A mixture of 10 % of N2O and 4 % of O2 in CO2 was chosen for the following reasons. Although in mice it had been demonstrated that 5 % of N2O in CO2 was as effective as 100 % of N2O in reducing the acute inflammatory reaction and the subsequent enhanced adhesion formation caused by pure CO2 [29], we preferred for this human experiment to use 10 % of N2O since it remains far below the critical concentration of 29 % when explosions might occur. Although in the mouse model, no additive effect of 4 % oxygen could be demonstrated when 5 % of N2O or more was used [25], we preferred to use also 4 % of O2 for this exploratory trial since 4 % of oxygen when used alone had a small effect on postoperative pain in women [30].

The mechanism by which 100 % N2O and 10 % N2O + 4 % O2 in CO2 cause much less pain than CO2 during pneumoperitoneum is unclear. In our hands, insufflation with CO2, as attempted during the 1980s, immediately causes a sharp pain and the procedure had to be interrupted. In order to understand the mechanism of reduced pain by using 100 % N2O or the Gas Mixture, we measured the tongue tip pain and the pH changes caused by the different gases. CO2 induces strong irritation of the tongue; 100 % N2O was much less painful and the Gas Mixture with 10 % N2O only slightly reduced the tongue tip pain. The effect on the tongue tip pain is comparable with the pH changes which are very pronounced with CO2, almost inexistent with 100 % N2O whereas the Gas Mixture decreased pH only slightly less than 100 % CO2. Somatic pain of the tongue thus seems related to the irritative effect of CO2 and the changes in pH. The mechanisms of visceral pain of the peritoneum are known to be different [31], and we do not have an explanation why 10 % of N2O seems to be as effective as 100 % in reducing pain during laparoscopy under local anesthesia. This, however, is consistent with the effect of 100 % and 10 % N2O upon adhesion formation and upon postoperative pain [26] and suggests an unknown drug-like effect of N2O upon visceral pain.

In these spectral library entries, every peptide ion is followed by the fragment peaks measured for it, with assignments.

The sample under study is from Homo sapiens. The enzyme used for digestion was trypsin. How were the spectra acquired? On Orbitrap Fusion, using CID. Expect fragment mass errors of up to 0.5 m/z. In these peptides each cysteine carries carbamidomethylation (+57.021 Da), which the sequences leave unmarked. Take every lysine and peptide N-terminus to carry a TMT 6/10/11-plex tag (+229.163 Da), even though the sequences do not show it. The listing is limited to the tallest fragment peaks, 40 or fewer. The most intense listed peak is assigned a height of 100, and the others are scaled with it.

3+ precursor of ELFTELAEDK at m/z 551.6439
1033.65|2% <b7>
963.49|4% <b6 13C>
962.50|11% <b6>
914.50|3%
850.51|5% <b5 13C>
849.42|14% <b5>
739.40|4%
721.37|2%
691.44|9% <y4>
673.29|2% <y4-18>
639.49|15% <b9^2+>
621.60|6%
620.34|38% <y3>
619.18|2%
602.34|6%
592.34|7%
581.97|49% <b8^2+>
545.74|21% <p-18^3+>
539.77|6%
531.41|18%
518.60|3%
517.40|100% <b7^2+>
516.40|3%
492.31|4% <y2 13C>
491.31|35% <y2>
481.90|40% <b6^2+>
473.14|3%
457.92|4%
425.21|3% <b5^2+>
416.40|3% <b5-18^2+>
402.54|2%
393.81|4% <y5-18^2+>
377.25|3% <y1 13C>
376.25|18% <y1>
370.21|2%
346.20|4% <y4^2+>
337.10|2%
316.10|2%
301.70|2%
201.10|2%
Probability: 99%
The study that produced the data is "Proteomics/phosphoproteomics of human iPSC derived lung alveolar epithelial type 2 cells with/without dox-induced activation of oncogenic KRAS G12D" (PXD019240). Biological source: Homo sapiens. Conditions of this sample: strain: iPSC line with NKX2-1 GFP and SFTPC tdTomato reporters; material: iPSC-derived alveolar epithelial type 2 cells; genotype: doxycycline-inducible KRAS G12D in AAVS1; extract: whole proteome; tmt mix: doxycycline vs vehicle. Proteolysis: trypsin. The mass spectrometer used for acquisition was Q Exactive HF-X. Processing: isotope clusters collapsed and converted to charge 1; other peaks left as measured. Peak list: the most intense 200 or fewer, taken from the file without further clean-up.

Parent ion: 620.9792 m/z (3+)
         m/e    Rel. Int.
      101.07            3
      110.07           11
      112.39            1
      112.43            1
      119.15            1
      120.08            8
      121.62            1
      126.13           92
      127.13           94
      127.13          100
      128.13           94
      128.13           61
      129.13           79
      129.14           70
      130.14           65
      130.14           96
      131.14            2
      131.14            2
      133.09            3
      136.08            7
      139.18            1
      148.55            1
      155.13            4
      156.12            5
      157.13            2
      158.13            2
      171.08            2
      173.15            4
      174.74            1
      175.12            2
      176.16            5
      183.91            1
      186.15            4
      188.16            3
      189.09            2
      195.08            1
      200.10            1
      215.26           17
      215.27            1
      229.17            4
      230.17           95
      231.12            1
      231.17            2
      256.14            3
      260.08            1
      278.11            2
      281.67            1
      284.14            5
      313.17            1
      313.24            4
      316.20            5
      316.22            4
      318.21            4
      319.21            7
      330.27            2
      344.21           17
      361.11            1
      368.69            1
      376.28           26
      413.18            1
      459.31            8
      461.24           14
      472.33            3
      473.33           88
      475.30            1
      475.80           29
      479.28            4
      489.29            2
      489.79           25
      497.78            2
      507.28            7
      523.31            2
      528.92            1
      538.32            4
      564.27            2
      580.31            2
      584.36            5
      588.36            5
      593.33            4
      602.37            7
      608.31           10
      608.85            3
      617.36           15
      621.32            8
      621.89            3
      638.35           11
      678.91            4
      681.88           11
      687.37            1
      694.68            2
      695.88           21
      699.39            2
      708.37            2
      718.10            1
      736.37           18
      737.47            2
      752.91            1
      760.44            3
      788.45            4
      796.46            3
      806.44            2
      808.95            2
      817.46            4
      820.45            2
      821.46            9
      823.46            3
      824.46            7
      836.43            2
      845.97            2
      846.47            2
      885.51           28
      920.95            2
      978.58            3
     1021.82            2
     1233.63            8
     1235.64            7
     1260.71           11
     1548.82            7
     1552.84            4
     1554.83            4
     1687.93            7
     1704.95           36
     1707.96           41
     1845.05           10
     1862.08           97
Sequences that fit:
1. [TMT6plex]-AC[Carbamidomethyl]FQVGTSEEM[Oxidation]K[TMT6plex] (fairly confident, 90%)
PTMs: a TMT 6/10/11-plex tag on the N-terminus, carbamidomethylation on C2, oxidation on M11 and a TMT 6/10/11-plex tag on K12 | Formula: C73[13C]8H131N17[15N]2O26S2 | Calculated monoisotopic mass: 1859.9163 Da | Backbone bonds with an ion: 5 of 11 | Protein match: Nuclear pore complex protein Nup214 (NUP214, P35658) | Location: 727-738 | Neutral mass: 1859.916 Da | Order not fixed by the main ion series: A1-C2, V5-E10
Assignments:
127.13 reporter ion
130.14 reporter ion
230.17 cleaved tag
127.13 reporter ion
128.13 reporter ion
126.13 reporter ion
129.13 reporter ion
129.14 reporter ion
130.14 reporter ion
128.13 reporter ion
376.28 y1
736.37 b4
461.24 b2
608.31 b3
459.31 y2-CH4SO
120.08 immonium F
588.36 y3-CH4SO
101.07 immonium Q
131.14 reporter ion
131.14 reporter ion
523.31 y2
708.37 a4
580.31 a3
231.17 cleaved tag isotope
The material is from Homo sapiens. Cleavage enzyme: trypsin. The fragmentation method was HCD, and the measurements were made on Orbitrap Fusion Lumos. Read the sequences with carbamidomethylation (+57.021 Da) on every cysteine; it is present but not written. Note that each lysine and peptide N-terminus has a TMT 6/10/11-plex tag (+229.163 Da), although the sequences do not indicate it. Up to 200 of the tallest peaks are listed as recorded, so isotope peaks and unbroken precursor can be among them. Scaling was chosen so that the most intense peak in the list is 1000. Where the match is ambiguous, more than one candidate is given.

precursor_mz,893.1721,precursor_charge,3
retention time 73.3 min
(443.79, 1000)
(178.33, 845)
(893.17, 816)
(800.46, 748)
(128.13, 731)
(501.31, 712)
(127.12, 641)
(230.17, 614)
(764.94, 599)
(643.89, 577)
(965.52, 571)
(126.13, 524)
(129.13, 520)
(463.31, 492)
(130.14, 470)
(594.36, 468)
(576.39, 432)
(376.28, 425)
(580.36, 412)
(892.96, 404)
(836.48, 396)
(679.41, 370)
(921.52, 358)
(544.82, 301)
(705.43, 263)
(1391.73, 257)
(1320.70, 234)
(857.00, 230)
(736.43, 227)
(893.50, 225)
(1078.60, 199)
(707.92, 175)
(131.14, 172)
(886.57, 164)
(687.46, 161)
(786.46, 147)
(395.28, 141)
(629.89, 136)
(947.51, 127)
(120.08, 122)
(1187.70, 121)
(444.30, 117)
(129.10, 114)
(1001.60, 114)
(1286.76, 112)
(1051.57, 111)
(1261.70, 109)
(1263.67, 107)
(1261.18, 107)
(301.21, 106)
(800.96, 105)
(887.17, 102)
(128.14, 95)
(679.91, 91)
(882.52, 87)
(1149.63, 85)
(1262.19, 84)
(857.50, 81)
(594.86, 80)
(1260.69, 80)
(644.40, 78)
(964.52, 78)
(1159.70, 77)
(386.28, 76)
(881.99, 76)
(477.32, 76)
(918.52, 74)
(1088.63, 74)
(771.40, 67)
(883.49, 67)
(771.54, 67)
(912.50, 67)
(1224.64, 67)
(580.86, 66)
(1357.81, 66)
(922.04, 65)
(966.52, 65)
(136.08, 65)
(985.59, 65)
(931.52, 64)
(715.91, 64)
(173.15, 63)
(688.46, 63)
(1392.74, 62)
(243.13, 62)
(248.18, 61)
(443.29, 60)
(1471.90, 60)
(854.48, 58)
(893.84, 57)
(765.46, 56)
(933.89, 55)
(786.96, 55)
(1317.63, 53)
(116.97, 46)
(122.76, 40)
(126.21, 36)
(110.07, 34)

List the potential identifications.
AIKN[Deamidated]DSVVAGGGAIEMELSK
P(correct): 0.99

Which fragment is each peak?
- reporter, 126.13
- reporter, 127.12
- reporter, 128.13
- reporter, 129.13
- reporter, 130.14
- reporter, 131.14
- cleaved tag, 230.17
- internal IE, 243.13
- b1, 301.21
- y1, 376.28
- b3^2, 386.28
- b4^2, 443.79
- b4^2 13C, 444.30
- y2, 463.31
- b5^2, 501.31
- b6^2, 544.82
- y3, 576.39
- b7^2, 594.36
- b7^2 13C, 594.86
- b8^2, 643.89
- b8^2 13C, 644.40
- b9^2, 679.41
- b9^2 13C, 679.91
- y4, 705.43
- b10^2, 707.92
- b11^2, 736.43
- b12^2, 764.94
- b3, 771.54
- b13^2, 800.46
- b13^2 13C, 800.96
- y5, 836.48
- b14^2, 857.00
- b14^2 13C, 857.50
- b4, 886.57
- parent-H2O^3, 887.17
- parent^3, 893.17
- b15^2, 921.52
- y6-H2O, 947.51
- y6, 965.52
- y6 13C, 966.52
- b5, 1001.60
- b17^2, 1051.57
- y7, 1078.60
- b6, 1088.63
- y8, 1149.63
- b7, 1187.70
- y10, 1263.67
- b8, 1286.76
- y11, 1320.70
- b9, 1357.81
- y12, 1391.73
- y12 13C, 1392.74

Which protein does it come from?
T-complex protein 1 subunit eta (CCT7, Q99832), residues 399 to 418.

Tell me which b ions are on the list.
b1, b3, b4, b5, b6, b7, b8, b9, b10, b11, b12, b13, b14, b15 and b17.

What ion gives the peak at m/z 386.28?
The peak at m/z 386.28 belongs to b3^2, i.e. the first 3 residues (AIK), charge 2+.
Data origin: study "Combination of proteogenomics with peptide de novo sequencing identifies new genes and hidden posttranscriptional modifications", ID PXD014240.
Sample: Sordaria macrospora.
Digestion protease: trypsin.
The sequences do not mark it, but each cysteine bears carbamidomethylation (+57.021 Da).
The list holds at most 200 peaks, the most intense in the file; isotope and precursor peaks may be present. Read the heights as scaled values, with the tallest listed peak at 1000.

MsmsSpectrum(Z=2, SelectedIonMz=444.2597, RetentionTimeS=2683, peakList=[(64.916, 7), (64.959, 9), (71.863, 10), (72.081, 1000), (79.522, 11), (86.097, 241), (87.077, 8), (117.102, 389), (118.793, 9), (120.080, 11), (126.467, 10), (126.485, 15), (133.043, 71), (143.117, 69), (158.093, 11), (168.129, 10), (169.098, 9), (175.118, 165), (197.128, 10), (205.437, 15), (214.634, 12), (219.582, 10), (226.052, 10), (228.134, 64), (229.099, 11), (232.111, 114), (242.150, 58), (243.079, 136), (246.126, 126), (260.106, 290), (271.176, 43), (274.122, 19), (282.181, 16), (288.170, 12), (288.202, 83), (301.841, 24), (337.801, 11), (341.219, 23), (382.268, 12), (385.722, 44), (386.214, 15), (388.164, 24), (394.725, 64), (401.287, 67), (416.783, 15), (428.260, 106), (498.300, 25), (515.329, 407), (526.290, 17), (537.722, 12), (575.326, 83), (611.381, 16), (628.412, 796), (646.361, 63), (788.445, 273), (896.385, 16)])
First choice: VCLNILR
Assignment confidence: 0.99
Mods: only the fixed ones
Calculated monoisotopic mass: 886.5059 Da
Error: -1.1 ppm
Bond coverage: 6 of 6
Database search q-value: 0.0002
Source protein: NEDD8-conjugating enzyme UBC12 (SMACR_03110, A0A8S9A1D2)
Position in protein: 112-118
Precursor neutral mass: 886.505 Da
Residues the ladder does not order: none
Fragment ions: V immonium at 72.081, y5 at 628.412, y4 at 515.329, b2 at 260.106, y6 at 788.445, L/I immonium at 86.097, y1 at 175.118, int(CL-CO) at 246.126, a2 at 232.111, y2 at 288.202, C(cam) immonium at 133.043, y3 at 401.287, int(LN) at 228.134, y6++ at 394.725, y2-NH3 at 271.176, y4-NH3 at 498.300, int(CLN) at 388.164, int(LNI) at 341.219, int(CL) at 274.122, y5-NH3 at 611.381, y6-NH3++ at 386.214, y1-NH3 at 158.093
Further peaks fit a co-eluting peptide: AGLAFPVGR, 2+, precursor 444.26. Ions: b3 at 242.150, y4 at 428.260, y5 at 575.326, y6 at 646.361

It is unclear whether in the human that the addition of 4 % of oxygen has an additive pain-reducing effect. Unfortunately, we realize that the demonstration of an additive effect of 4 % of O2 will require large series to reach statistical significance, while clinically not important. The same holds true for the use of 5 % of N2O instead of 10 %. The only theoretical advantage of not using 4 % of O2 is the lower risk of gas embolism since the solubility of O2 in the blood is very low. With 4 % of O2, the risk however is considered close to nonexistent.

In conclusion, the use of 10 % of N2O in CO2 is a preferred alternative to pure N2O for laparoscopy under local anesthesia because of the absence of explosion risk by concentrations of N2O lower than 29 %, thus permitting electrosurgery when needed. This mixture moreover is extremely safe since N2O has an even higher solubility in water and exchange capacity in the lungs than CO2. The effect cannot be explained by pH changes or a direct irritation as observed on the tongue.

Declarations

Acknowledgments

Dr. Karina Mailova (Moscow, Russia), Dr. med Mercedes Binda, Dr. Assia Stepanian (Atlanta, USA), and Dr. Anastasia Ussia (Rome, Italy) are thanked for the discussions and for reviewing this manuscript. We do thank eSaturnus NV (Haasrode, Belgium), for the practical help with these experiments.

Conflict of interest

Philippe R. Koninckx is a stockholder of Endosat NV. Jasper Verguts, Roberta Corona, Leila Adamyan, and Ivo A. Brosens declare that they have no conflict of interest.

Informed consent

All procedures followed were in accordance with the ethical standards of the responsible committee on human experimentation (institutional and national) and with the Helsinki Declaration of 1975, as revised in 2000. Informed consent was obtained from all patients before being included in the study.

Open AccessThis article is distributed under the terms of the Creative Commons Attribution License which permits any use, distribution, and reproduction in any medium, provided the original author(s) and the source are credited.

Authors’ Affiliations

(1)
UZ Gasthuisberg, Department of Obstetrics and Gynecology, KULeuven
(2)
Gruppo Italo Belga
(3)
Centre for Reproductive Medicine, Free University Brussels
(4)
Department of Obstetrics and Gynecology, Jessa Hospital
(5)
Department of Reproductive Medicine and Surgery, Moscow state University of Medicine and Dentistry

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Copyright

© The Author(s) 2014